Kyla Harris is a filmmaker, writer and activist who applies an intersectional approach to all of her work. She is a member of the Disability Screen Advisory Group for the British Film Institute (BFI) and the British Film and Television Awards (BAFTA) that advises and supports inclusivity in the industry. Kyla has been a panelist for a number of organisations where she advocates for people who share her own identities as a queer, disabled women of colour. Along with Filmmakers With Disabilities (FWD-Doc) she co-wrote A Toolkit for Inclusion & Accessibility in association with Doc Society and Netflix as well as The FWD-Doc Engagement Pack. Her short film It’s Personal, that she co-directed and wrote, was commissioned by the Film Video Umbrella and is their most viewed film to date. She is currently co-writing a television series in development with Ash Atalla from Roughcut TV. 
Lou Macnamara is an artist, camera assistant and documentary filmmaker. After graduating from BA Fine Art at Central Saint Martins, they co-directed and shot Working Illegally a short documentary that premiered at Glasgow CCA, exploring the UK’s privatised immigration detention system through the stories of detainees who work jobs inside detention centres for £1 per hour. Lou co-directed and shot Keenie Meenie a short doc about British mercenaries implicated in Sri Lankan war crimes. The film won Best International Documentary at Norway Tamil Film Festival and was described by Ken Loach as, "Important, dangerous and must be screened." The Hospital Club has named Lou as one of the 100 most influential and innovative people across the breadth of the UK’s creative industries in their Rising Star category for art and political filmmaking. 

Leah Clements, Collapse (2019)

Collapse is a film work formed from the voices of people who fall asleep in times of stress, anxiety, or danger. In it, we hear these seven voices describing when the sensation started happening, the circumstances in which it happens, and how it feels. These are accompanied by footage shot in thermal imaging, half outdoors and half at a sleep clinic where the artist was being tested for narcolepsy. It is interested in the act of collapse in the face of untenable circumstances as a form of resistance, a physical way of saying, "no", though a complicated and involuntary one.

Leah Clements is an artist from and based in East London whose practice spans film, photography, performance, writing, installation, and other media. Her work is concerned with the relationship between psychological, emotional, and physical states, often through personal accounts of unusual or hard-to-articulate experiences. Her practice also focuses on sickness/cripness/disability in art, in critical and practical ways. Recent commissions include her solo shows The Siren of the Deep at Eastside Projects (2021) and INSOMNIA at South Kiosk (2022-23).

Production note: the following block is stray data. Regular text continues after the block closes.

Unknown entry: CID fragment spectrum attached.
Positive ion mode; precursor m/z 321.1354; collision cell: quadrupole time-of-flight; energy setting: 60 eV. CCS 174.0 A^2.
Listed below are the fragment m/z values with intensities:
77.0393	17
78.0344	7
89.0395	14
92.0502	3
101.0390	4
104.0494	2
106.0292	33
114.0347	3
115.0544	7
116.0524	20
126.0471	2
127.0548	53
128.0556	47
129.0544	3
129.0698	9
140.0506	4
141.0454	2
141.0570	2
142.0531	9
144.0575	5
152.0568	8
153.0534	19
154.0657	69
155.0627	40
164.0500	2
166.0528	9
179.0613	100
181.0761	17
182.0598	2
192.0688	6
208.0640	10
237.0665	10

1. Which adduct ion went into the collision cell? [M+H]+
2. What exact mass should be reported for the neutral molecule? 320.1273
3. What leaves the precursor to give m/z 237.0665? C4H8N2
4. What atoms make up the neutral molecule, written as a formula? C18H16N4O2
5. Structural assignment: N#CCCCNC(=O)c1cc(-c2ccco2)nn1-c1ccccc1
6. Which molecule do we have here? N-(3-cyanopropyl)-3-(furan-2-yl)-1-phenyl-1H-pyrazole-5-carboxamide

Lizzy Rose, Journey to film a ruin (2009)

Lizzy Rose, Journey to Film a Ruin (2009) is a never before displayed short film by the late artist Rose, in which she visits the significant site of Romney Marsh. Recording the landscapes, and lingering on ruins of old churches, Rose considers the mysticism of the locality. While once home to villages, they have since disappeared as the result of sickness and pandemics which wiped whole communities out. Two voices of Rose’s mum and stepdad are heard, reflecting on the history of the place, the nature of community and sickness; tying the work to the artist’s wider interests in overlooked spaces and communities as bodies. Shown here for the first time in an exhibition setting, the film holds new meaning in the context of the contemporary COVID-19 pandemic, which has reframed our understanding of how widespread illness can impact whole communities. 

A retrospective of Rose's work is being organised in Margate between 31 March - 23 April 2023, across multiple venues including Crate, Limbo, Well Projects and Turner Contemporary, and an evening of screenings at ICA, London on 12 April 2023. For more information visit @exhibitionforlizzy on Instagram.


Wheelchair Accessibility 
The venue is located on the ground floor of the New Wing at Somerset House and is fully wheelchair accessible. 

Closed Captioning and Audio Description 
The films will all be screened with closed captioning. 

There will be a variety of seating made available in the venue. These include chairs with armrests and padded seats with supplementary padded arm-less bench.  

Remote Viewing 
Some of the films will also be available online for remote viewing via Channel, Somerset House’s new curated online space for art, ideas and the artistic process. 

This is a masked event. We ask that you wear masks during your visit. Masks will also be supplied at the venue. 

If you have any other access requirements, please let us know by emailing and we will do our best to accommodate them.